In seed-sharing villages, every farmer has a complete knowledge of all the seeds used and everyone shares their seeds, as needed. Every household has their own “gene bank,” or collection of seeds at home. “Our seeds, our knowledge,” is how the women describe it. Every seed is a capsule of their knowledge. As if to respect the life-giving value of the seeds, no one is allowed to buy or sell them. They can only be shared, borrowed or traded.
The seeds are not just a means of production, however — a mere “economic input.” Villagers have a social “relationship” with the seeds, which is a subtle reason for the success of their many village commons. “Every crop has a meaning in a women’s life,” said Satheesh. “The seeds are a source of dignity.”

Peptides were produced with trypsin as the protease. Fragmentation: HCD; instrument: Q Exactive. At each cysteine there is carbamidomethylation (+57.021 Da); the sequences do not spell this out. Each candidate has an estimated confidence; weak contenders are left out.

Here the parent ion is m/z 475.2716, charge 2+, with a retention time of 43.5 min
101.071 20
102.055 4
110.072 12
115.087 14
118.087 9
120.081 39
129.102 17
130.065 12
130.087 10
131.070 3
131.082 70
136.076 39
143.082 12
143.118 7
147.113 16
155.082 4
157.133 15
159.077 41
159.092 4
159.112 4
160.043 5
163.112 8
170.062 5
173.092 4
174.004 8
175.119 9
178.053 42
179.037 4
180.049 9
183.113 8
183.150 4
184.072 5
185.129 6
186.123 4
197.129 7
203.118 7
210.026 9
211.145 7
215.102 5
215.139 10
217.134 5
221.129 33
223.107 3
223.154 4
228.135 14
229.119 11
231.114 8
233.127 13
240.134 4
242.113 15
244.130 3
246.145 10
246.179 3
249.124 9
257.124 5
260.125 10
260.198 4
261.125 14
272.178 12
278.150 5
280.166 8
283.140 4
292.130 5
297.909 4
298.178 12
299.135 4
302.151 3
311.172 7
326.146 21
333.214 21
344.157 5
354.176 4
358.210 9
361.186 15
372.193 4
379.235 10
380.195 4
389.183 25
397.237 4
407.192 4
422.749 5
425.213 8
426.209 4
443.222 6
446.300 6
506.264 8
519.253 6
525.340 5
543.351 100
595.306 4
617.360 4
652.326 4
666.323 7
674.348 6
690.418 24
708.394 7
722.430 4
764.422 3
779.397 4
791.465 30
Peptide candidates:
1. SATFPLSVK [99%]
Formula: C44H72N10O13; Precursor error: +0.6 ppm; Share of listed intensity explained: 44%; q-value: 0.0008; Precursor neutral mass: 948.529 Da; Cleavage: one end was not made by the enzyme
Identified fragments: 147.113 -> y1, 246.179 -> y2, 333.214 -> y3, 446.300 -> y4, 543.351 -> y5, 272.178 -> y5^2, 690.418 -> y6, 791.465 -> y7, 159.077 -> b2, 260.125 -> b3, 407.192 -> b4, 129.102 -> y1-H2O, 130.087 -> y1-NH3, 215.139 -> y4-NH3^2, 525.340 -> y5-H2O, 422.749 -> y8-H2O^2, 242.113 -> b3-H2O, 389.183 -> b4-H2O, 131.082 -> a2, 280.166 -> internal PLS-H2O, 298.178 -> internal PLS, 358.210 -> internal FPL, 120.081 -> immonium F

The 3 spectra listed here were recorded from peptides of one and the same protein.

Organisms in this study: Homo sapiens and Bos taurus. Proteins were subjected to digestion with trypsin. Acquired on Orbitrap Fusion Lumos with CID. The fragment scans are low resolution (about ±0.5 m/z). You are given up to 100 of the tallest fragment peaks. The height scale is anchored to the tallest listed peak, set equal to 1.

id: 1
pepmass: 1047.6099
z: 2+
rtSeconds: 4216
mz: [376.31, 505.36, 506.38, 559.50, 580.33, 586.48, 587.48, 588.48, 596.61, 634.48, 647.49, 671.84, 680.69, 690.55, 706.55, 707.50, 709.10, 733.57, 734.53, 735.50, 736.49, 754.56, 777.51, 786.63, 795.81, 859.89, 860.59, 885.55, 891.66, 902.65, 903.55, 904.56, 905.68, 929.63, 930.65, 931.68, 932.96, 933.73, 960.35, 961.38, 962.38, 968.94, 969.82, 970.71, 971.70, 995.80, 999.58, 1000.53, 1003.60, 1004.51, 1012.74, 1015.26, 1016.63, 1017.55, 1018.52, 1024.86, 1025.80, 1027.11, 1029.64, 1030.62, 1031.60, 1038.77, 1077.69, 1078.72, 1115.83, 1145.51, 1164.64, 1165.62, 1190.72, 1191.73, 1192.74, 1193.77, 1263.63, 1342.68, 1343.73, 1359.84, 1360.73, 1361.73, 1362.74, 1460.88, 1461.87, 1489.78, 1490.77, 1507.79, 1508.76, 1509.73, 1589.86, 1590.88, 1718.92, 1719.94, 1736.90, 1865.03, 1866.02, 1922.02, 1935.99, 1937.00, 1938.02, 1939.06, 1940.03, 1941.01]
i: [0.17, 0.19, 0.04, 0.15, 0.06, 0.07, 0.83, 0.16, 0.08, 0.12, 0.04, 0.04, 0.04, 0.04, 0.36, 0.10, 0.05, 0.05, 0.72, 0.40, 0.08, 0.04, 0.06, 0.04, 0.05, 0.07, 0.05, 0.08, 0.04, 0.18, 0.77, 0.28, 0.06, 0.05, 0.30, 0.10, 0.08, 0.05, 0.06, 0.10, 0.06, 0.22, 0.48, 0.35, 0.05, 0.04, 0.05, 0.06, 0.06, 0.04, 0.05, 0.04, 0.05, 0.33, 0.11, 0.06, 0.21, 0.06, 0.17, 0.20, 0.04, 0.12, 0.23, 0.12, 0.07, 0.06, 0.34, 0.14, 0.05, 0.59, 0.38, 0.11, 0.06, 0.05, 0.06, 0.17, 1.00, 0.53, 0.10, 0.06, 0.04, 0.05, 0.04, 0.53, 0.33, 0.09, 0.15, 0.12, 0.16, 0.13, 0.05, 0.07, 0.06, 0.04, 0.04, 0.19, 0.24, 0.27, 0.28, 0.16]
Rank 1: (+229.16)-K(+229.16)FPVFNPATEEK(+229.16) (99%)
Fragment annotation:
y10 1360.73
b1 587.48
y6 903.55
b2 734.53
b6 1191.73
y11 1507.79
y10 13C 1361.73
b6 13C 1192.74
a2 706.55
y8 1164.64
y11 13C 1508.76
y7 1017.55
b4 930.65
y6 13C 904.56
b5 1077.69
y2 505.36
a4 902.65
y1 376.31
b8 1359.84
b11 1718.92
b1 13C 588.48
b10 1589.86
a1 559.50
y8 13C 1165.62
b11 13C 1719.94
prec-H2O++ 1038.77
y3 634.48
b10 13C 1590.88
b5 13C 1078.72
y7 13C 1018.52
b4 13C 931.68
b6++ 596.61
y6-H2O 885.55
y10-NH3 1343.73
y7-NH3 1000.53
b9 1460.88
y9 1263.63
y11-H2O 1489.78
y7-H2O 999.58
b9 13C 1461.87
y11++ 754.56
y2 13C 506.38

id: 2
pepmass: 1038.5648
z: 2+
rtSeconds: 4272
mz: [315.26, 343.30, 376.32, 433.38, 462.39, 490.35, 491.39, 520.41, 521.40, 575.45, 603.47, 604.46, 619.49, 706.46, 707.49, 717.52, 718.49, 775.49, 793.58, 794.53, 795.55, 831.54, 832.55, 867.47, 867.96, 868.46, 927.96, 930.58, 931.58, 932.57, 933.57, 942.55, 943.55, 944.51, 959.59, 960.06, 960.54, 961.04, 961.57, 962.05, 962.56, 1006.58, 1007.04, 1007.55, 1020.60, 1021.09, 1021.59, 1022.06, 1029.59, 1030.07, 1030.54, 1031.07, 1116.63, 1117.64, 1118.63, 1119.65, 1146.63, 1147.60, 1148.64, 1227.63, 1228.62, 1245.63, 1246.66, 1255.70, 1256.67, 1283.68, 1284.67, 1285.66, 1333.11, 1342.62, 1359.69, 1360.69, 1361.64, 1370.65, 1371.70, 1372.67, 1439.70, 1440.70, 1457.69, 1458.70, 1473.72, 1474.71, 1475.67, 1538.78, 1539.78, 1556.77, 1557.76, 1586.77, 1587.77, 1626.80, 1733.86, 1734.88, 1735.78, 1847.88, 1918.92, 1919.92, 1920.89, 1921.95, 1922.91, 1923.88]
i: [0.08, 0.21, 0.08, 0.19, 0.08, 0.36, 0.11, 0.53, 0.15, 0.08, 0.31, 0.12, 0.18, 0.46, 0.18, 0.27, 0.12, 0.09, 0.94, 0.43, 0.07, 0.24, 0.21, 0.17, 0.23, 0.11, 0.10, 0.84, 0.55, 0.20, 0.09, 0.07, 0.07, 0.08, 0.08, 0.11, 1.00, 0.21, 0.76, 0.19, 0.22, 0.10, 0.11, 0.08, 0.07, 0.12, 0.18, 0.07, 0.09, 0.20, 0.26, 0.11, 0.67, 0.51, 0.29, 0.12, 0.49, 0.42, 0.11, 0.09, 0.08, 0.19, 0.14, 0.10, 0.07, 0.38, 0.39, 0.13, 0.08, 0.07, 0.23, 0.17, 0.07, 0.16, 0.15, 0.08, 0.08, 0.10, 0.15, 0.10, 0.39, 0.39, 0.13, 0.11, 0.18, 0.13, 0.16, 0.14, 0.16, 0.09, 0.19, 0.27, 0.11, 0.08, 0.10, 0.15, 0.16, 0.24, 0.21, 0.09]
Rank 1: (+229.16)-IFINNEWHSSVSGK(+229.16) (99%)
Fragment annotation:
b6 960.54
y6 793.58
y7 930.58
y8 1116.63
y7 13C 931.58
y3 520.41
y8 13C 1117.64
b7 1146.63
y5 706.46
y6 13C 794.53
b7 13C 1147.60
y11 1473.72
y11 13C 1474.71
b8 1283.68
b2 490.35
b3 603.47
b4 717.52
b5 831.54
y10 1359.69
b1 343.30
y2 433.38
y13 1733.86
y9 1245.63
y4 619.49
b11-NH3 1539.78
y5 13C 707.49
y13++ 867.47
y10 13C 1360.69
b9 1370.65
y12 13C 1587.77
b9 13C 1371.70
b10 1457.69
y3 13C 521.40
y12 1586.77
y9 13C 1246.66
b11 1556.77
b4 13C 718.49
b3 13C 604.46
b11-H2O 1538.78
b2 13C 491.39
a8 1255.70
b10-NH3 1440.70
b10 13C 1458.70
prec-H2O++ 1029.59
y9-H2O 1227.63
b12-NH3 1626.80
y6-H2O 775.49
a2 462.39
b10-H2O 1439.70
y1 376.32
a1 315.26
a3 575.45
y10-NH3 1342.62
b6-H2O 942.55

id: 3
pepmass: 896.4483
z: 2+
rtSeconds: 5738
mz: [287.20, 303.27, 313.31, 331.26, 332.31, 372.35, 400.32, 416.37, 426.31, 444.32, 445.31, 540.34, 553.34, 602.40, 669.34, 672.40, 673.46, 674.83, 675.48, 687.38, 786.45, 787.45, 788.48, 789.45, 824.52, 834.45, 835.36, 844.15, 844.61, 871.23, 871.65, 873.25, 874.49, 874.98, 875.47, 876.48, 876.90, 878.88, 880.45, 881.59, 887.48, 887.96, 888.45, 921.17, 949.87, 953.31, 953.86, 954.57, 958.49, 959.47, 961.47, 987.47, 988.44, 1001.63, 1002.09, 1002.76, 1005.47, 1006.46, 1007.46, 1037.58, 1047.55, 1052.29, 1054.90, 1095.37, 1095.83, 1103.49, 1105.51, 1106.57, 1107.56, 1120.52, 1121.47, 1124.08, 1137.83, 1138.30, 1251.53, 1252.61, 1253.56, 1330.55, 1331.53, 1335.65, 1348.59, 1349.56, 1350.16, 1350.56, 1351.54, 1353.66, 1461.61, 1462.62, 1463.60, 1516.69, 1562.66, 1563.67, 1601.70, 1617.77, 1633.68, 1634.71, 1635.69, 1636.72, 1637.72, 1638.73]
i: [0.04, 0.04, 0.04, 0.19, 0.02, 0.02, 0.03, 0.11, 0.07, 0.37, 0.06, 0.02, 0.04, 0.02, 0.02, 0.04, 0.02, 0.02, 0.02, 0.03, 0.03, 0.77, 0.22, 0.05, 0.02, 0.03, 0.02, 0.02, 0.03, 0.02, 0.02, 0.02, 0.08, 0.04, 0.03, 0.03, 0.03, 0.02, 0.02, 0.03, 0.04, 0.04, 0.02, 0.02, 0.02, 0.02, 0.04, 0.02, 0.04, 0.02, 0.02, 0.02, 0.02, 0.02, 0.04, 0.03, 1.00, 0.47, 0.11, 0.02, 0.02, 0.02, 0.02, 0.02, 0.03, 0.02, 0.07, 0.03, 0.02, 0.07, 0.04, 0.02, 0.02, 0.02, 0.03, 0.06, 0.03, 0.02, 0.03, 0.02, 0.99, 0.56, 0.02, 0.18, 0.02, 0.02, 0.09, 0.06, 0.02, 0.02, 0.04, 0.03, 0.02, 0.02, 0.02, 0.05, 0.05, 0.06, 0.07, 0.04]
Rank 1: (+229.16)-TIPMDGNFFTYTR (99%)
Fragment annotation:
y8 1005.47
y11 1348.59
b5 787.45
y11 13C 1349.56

The promotion of genetically modified Bt cotton, for example, has deprived farmers of their agricultural knowledge. Bt is a monoculture crop that requires high inputs of chemical pesticides, fertilizers and water, and any production knowledge comes from Monsanto. By growing GMO crops, farmers become dependent upon the vagaries of markets, debt and outside experts. They don’t own their seeds and forget their traditional ways of life and culture.
The introduction of proprietary seeds and competitive agriculture markets in India are often blamed for the epidemic of 200,000 farmer suicides between 1997 and 2007 – an average of 20,000 suicides per year. Farmers unable to earn enough money from cash crops often feel trapped, socially isolated and despondent. Yet many Indian officials have ignored this crisis, seemingly more determined to live up to India’s reputation in the foreign business press as an “economic tiger.”